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Lane DeGregory, Times Staff Writer

Lane DeGregory

Lane DeGregory is a Pulitzer Prize-winning Tampa Bay Times feature writer who prefers writing about people in the shadows. She went to work with a 100-year-old man who still swept out a seafood warehouse, hung out beneath a bridge with a colony of sex offenders, followed a feral child who was adopted.

Lane graduated from the University of Virginia, where she was editor in chief of the Cavalier Daily student newspaper. Later, she earned a master's degree in rhetoric and communication studies from the University of Virginia.

For 10 years, she wrote news and feature stories for the Virginian-Pilot, based in Norfolk, Va. In 2000, Lane moved to Florida to write for the Times. She's married to a drummer, Dan DeGregory, and they have two teenage sons, Ryland and Tucker.

Lane's stories have appeared in the Best Newspaper Writing editions of 2000, 2004, 2006 and 2008. She has taught journalism at the University of South Florida - St. Petersburg, been a speaker at the Nieman Narrative Conference at Harvard University and has won dozens of national awards, including the 2009 Pulitzer Prize for feature writing.

Other awards include:

2014: Finalist, American Society of Newspaper Editors Batten Medal for portfolio.

2012: Finalist, American Society of Newspaper Editors Award for nondeadline writing.

2011: Inducted as a Fellow with the Society of Professional Journalists for lifetime achievement.

2010: Winner, American Society of Newspaper Editors Batten Medal for portfolio.

2009: Winner, National Headliner Award for feature writing.

2008: Winner, American Society of Newspaper Editors Award for nondeadline writing.

2007: Winner, Ernie Pyle Award from the Scripps Howard Foundation for human interest writing.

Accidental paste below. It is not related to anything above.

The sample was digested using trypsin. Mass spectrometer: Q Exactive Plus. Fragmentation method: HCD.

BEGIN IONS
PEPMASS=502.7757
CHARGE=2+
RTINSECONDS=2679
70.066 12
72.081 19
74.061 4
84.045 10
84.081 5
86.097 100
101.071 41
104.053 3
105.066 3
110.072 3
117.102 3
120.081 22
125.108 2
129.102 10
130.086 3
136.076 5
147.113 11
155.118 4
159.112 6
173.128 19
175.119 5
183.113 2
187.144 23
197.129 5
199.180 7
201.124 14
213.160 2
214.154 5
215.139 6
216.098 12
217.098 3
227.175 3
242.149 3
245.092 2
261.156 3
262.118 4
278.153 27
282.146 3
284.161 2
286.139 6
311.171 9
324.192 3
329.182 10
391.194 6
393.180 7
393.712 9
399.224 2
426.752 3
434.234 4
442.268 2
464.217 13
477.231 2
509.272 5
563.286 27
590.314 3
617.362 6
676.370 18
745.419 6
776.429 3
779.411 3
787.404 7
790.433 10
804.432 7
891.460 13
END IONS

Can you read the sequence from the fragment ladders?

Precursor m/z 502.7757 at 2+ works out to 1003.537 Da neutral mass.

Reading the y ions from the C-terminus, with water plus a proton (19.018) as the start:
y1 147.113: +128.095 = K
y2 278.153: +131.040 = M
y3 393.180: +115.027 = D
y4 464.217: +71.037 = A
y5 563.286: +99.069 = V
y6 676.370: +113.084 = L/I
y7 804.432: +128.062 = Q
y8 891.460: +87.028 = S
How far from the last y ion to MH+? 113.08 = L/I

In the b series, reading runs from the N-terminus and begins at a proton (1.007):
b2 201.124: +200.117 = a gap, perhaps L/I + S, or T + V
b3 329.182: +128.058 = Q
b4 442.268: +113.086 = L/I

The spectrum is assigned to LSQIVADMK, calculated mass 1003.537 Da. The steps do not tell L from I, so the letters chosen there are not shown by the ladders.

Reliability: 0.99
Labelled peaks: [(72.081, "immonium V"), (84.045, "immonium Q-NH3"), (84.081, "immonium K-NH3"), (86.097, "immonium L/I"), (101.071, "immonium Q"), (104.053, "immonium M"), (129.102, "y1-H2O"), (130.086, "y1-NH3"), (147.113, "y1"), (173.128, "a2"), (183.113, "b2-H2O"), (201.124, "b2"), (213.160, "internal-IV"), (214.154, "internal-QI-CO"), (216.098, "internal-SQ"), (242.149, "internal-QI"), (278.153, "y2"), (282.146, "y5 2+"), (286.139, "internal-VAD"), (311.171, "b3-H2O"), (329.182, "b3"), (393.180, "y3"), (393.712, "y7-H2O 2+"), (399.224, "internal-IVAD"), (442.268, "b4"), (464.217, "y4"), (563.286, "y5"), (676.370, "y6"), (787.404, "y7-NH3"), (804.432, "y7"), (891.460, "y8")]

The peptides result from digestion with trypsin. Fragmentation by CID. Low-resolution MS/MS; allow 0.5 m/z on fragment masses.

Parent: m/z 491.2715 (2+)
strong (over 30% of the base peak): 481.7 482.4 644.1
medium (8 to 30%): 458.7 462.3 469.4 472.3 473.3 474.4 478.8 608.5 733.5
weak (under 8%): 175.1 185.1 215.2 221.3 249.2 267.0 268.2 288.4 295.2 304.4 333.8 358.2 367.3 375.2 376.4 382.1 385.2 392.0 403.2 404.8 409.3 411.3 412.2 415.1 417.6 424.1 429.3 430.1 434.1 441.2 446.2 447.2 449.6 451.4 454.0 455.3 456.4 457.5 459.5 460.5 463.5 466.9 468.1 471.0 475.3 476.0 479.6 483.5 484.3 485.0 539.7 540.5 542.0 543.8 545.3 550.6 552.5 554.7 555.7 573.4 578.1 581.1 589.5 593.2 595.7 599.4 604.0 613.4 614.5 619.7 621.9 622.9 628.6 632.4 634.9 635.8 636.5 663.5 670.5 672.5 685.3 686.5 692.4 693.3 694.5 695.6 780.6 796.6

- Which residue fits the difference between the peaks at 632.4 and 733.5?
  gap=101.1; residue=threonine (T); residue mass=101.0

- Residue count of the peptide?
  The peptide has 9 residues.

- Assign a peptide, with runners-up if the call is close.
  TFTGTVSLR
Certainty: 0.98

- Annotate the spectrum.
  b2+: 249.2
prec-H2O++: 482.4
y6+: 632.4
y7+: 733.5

Phone: (727) 893-8825


Twitter: @LaneDeGregory

Phone: (727) 893-8825


Twitter: @LaneDeGregory

  1. Prince Vinegar's last stand: Would you know when it's time to go? Are you sure?

    Human Interest

    OCALA — On a bright, breezy morning in early spring, the old sculptor got his first sign that the end was near.

    He was working in his studio — the screened carport off his trailer — sipping cold coffee, smoking a hand-rolled cigarette, listening to a cassette of Miles Davis' Kind of Blue.

    Above him, paper cranes flew from thin wires. Around him, wind chimes danced. ...

    Ronald "Ted" Andrews poses for a portrait in his home in Ocala on September 29, 2016. Andrews woke up at 3:30 every morning, but would wake to his wife at 7 by rubbing her feet in the dim morning light of their bedroom. When the hospice bed was installed in the living room, Carolyn was the one who began to rub Ted's feet after it became too difficult for him to walk. EVE EDELHEIT   |   Times
  2. Lane DeGregory: Parents, be grateful for dishes and laundry

    Human Interest

    To all parents —

    Of little ones, who clang pots and crawl into your bed spewing scary dreams.

    Of grade schoolers, who need to be dropped at soccer practice and picked up from slumber parties.

    Of teenagers, who worry you with crushes and missed curfews.

    You don't know how good you've still got it!

    For 20 years, our two sons were my world. Even when they were at school, or I was working, my mind was on them. Even when they holed up in their man caves, at least they were home....

    Tucker and Ryland DeGregory watch their mom, Lane DeGregory, through the back window of their rented RV in May 2006. Now, she misses these moments.
  3. Up all night with the voters of Tampa Bay, watching a presidential election surprise (w/video)


    At 7 p.m. on Tuesday, a supervisor poked her head out of the double doors of a voting precinct in the University of South Florida student center. "Ladies and gentlemen," she announced, "the polls are closing." Four minutes too late, a young woman showed up, in tears. All she or anyone else could do now was wait.

    It was a cool, clear evening in Tampa Bay, home to some of the most crucial counties in one of the most crucial states in the most divisive election in modern American history....

    Volunteer Linda Tavis of Santa Rosa, CA watches the late returns at the Hillary for Florida election night watch party, Tuesday, 11/08/2016 in the Florida Ballroom at the Tampa Marriott Waterside Hotel & Marina, 700 South Florida Avenue, Tampa, Florida. Tavis was part of a group of Clinton volunteers from Santa Rosa, CA who traveled to help out in Fl.
  4. Time capsule: On a beach, he found a box containing a stranger's ashes

    Human Interest